12. Absence of continuous communication on important policies on ethics and business standards and evaluation of their practices.



This list is by no means exhaustive and it is the diligence of the banks’ audit (internal or external) that matters most. However, this may help in focussing for deeper analysis of fraudulent situations in several areas of banking operations.

  1. Loans:
    1. Forged or fictitious loans to non-existing parties,
    2. accommodation or helping round-tripping of loans,
    3. collusion with politically exposed persons,
    4. loans to insider-related shell companies,
    5. embezzlement of escrow accounts,
    6. commission or kickback on loans,
    7. diverted recoveries of charged-off loans.
  2. Collaterals for loans:
    1. Improperly valued or undervalued collaterals accepted,
    2. forged certificates issued by illegal offshore companies,
    3. round-tripping transactions for payments,
    4. taking collaterals and releasing them prematurely.
  3. Investment and trading in the securities market:
    1. Collusion between a bank employee and trader to transact at inflated prices,
    2. Unauthorized purchases and sales of securities and covering it up,
    3. Not disclosing trading losses to management,
    4. Placing personal trading contracts through accounts to take advantage of bank’s volume discounts on brokerage,
    5. Trades placed based on inside information by an employee for himself/ herself, thereby making personal gains.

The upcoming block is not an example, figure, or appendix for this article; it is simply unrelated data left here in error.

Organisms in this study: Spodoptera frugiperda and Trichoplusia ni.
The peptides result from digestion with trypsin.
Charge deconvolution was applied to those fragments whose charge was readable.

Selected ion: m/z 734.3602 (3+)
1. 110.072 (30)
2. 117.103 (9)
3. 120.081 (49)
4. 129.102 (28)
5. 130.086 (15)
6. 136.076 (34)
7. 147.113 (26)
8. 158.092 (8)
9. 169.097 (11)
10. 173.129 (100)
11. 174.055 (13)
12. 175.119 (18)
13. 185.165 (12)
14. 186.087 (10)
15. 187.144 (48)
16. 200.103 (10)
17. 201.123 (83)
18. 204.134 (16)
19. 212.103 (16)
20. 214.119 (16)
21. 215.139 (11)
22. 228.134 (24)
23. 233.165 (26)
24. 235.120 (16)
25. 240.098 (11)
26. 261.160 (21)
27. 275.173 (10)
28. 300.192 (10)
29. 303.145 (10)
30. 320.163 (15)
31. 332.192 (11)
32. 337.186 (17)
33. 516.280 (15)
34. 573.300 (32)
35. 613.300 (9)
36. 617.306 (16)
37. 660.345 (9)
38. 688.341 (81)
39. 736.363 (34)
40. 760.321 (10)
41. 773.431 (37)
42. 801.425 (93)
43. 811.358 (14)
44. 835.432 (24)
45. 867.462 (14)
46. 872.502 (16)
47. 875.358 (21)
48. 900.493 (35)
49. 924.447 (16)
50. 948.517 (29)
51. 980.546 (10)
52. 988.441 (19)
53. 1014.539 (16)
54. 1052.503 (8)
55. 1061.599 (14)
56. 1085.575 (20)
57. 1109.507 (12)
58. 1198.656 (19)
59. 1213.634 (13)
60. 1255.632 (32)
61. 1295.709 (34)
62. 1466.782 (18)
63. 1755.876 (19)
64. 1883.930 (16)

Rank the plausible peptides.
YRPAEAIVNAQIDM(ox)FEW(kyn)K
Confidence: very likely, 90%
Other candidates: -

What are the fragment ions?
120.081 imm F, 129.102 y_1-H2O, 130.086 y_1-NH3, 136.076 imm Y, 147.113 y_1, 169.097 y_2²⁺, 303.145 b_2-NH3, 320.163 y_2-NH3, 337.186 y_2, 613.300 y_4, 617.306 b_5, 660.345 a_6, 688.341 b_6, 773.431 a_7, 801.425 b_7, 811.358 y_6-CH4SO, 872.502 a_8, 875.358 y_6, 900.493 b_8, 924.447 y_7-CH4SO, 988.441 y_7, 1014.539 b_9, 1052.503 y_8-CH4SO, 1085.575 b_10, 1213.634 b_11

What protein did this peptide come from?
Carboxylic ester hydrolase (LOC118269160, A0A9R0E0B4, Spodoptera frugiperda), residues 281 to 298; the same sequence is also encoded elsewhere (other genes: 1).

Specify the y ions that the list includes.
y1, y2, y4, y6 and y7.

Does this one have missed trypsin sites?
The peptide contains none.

4. Deposits from customers:
    1. Dormant or inoperative accounts misused by personnel for unauthorized transactions like withdrawals or coverups,
    2. Fictitious charges not part of the authorized list of charges,
    3. Manipulating dormant account balances to balance Trial Balance,
    4. Unauthorized overdrafts granted to deposit accounts and covering up,
    5. Withholding checks without proper reason and manipulation of accounts where the bank personnel is acting in a fiduciary capacity,
    6. Setting up fictitious accounts and withdrawing embezzled amounts from the bank.
  5. Correspondent bank accounts:
    1. Unreasonable delay in recording funds transfer and keeping money in float,
    2. Fictitious debits and credits,
    3. Fraudulent letters of credit issued,
    4. Issuing drafts without corresponding recording of transactions,
    5. Fake collections recorded.
  6. Cashier’s desk and transactions
    1. Covering end of day cash shortage with receipts from next day,
    2. Repetitive excess and cash shortages,
    3. Theft of cash by teller – either singly or in collusion with another staff,
    4. Not reporting large currency transactions that are suspicious cash deposits or withdrawals.
  7. Accounting income and expenses
    1. Window dressing with inflated expenses,
    2. Fraudulent rebates and write-offs on loan interest to select clients,
    3. Hiding unreconciled accounts as suspense accounts in Trial Balance,
    4. Under evaluation or ignoring Non-Performing Assets (NPAs),
    5. Over or under provisions in the Profit and Loss Account.

4 Replies to “Fraud Risks in the Banking industry”

  1. When there is so little regulatory oversight and so much corruption such scandals are bound to repeat. Ultimately auditors have to do their job without fear or favour.

    • Thanks a lot Hari. Very truly said, but more than internal or external audit teams, it is the culture, ethics and standards within the banking system that can stem ythe rot.